Wednesday, July 23, 2008
In the statement, Josh Florum, General Counsel for Visa, said, "The markup of HR 5546 only raises more questions and concerns about an already bad bill." He also said if the bill becomes law, it would "mandate unnecessary regulatory intervention into a fiercely competitive industry that is benefiting consumers, merchants, and financial institutions [FIs]."
He added that passage of HR 5546 would especially hurt small banks and credit unions, since the smaller FIs rely on interchange income to support other banking services.
The U.S. Department of Justice and the Federal Trade Commission stated this legislation would reduce competition and harm consumers. In a letter sent to Rep. Lamar Smith, R-Texas, both regulatory bodies noted the bill "raises serious constitutional concerns" related to long-standing antitrust laws.
"The legislation would essentially legalize collusion among the nation's largest and most profitable retailers at the expense of consumers, community banks and credit unions," Florum said. "The retail federation wants all of the benefits of the payments system – guaranteed payment, convenience, risk management, reliability and increased sales volume – but wants to shift their cost of doing business onto the backs of consumers."
Smith cited Australia as an example of a country that adopted a similar regulatory approach. He said retailers' fees went down, profits went back into retailers' pockets, and "consumers were harmed through less choice, higher prices, fewer rewards and benefits, as well as checkout fees imposed by retailers at the checkout counter."
Ross Federgreen, founder of CSRSI, the Payment Advisors, and a member of The Green Sheet Advisory Board, agrees that consumer costs will rise with HR 5546's passage, but that other, more significant factors are involved. The regulatory proposals on Capital Hill address issues that are much more complex than what lawmakers are conveying to the retailers and the buying public.
"You look at the Australian experience, and, yes, the interchange went down, and consumer costs went up, and Visa is saying that the same thing is going to happen here," Federgreen said. He said he has no evidence indicating it won't happen here, and it is certainly reasonable to suggest it might. "I mean, [interchange] is squeezed down so much, there's got to be profitability in there someplace."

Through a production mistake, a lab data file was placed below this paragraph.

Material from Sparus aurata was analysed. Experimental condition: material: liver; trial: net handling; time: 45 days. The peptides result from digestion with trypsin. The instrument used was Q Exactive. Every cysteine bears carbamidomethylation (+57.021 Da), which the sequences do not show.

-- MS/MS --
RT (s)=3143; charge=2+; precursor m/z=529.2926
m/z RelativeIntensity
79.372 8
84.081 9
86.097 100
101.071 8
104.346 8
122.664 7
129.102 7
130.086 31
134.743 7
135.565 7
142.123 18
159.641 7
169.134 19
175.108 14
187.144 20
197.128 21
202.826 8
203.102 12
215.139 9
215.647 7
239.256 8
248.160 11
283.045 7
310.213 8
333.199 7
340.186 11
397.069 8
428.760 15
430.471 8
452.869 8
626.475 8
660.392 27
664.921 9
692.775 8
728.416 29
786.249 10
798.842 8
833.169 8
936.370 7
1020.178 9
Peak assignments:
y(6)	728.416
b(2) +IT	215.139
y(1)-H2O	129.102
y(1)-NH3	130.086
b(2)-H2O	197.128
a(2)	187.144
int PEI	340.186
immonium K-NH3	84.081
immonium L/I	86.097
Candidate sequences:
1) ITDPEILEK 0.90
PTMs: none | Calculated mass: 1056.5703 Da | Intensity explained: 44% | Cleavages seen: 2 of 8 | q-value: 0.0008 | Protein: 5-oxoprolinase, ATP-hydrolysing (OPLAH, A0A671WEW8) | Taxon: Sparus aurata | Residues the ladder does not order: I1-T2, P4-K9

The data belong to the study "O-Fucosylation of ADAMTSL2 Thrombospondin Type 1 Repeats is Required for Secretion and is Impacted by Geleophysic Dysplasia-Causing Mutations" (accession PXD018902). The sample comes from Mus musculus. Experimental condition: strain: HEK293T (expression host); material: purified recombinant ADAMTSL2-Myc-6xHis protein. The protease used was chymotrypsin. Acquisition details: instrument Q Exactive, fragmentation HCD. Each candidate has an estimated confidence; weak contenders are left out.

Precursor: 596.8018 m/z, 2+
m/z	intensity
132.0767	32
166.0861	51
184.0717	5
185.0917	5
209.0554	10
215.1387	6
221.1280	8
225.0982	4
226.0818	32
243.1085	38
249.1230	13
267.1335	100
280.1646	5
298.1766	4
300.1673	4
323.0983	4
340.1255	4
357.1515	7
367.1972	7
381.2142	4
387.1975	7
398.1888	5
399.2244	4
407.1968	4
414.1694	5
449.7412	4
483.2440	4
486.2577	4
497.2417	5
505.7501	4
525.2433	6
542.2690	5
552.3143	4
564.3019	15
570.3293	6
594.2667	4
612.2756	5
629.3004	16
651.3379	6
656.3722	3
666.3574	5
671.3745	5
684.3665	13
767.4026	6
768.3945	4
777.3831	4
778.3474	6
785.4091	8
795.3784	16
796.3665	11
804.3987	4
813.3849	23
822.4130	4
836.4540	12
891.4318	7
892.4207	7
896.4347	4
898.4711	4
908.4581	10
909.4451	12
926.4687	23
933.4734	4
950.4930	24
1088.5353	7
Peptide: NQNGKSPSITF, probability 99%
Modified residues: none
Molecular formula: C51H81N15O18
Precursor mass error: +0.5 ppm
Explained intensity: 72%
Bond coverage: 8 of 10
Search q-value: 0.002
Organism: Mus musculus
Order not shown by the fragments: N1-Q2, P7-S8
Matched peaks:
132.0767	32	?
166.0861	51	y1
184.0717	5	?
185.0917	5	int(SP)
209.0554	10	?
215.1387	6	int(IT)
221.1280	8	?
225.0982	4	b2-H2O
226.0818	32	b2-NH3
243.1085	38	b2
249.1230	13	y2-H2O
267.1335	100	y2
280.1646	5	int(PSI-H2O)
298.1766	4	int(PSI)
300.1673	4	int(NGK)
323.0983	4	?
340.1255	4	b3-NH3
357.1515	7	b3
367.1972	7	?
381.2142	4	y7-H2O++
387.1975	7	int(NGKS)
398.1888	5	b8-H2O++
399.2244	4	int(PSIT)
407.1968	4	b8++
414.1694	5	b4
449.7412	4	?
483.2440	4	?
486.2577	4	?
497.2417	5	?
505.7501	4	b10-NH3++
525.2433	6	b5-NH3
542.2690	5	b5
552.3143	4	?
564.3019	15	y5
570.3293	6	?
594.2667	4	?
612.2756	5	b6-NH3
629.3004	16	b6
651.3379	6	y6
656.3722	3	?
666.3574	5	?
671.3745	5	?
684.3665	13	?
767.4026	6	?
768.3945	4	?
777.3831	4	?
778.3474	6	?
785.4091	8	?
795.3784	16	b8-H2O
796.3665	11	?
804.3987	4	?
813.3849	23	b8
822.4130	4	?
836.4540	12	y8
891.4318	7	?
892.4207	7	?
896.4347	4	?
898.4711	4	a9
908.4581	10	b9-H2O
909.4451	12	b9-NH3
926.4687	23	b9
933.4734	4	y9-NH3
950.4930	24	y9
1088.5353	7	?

Federgreen feels Australia's interchange regulation set "government thresholds and a whole series of rules … that cause costs to go down for the retailer, but the banks then passed [those additional costs] to the consumer side, and the banks' profitability actually went up."
Florum said Visa's position is that the government's intervention in such a manner creates an inherently anti-consumer and pro-retailer system. "Consumerism is a general topic – a crowd pleaser," Federgreen said. "In today's environment anything [the government] says that consumers believe will help them at the end of the day is going to carry a lot of weight."
However, Federgreen believes interchange is not the real culprit. "I think that interchange is a false god … the real issue is downgrades and fees," he said. Downgrades are applied to transactions that do not qualify at the interchange level at which merchants submit them for processing; merchants pay a premium for those transactions.
"That's where the real costs are. Adding to that is the uncontrolled way that the system is managed on the merchants' side," he added.
It's not too late to get involved. HR 5546 heads next to the floor of the U.S. House of Representatives for a vote to determine if it will pass to the President's desk, where it may be signed into law. A date for the vote has not yet been set.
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